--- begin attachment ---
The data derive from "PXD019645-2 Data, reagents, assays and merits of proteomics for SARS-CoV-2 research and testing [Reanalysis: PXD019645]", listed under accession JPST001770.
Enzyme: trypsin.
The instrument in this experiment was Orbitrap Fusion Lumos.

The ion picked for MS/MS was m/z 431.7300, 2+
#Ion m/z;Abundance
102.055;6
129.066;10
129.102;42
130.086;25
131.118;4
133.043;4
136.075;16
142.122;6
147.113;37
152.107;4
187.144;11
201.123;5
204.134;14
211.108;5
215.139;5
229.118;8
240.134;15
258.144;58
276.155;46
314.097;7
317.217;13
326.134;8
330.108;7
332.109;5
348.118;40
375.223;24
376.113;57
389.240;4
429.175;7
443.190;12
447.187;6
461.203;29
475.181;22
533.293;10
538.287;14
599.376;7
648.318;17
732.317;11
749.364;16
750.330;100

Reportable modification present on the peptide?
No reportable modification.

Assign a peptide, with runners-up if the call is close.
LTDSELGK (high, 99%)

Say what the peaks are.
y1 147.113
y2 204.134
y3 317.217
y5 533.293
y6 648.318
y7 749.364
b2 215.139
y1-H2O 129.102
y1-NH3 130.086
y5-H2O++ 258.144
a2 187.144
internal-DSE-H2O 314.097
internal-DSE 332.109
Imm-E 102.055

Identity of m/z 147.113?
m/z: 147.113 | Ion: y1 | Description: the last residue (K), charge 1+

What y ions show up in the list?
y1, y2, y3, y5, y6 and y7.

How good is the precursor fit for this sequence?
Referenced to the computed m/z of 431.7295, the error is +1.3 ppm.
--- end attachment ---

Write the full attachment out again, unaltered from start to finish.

The data derive from "PXD019645-2 Data, reagents, assays and merits of proteomics for SARS-CoV-2 research and testing [Reanalysis: PXD019645]", listed under accession JPST001770.
Enzyme: trypsin.
The instrument in this experiment was Orbitrap Fusion Lumos.

The ion picked for MS/MS was m/z 431.7300, 2+
#Ion m/z;Abundance
102.055;6
129.066;10
129.102;42
130.086;25
131.118;4
133.043;4
136.075;16
142.122;6
147.113;37
152.107;4
187.144;11
201.123;5
204.134;14
211.108;5
215.139;5
229.118;8
240.134;15
258.144;58
276.155;46
314.097;7
317.217;13
326.134;8
330.108;7
332.109;5
348.118;40
375.223;24
376.113;57
389.240;4
429.175;7
443.190;12
447.187;6
461.203;29
475.181;22
533.293;10
538.287;14
599.376;7
648.318;17
732.317;11
749.364;16
750.330;100

Reportable modification present on the peptide?
No reportable modification.

Assign a peptide, with runners-up if the call is close.
LTDSELGK (high, 99%)

Say what the peaks are.
y1 147.113
y2 204.134
y3 317.217
y5 533.293
y6 648.318
y7 749.364
b2 215.139
y1-H2O 129.102
y1-NH3 130.086
y5-H2O++ 258.144
a2 187.144
internal-DSE-H2O 314.097
internal-DSE 332.109
Imm-E 102.055

Identity of m/z 147.113?
m/z: 147.113 | Ion: y1 | Description: the last residue (K), charge 1+

What y ions show up in the list?
y1, y2, y3, y5, y6 and y7.

How good is the precursor fit for this sequence?
Referenced to the computed m/z of 431.7295, the error is +1.3 ppm.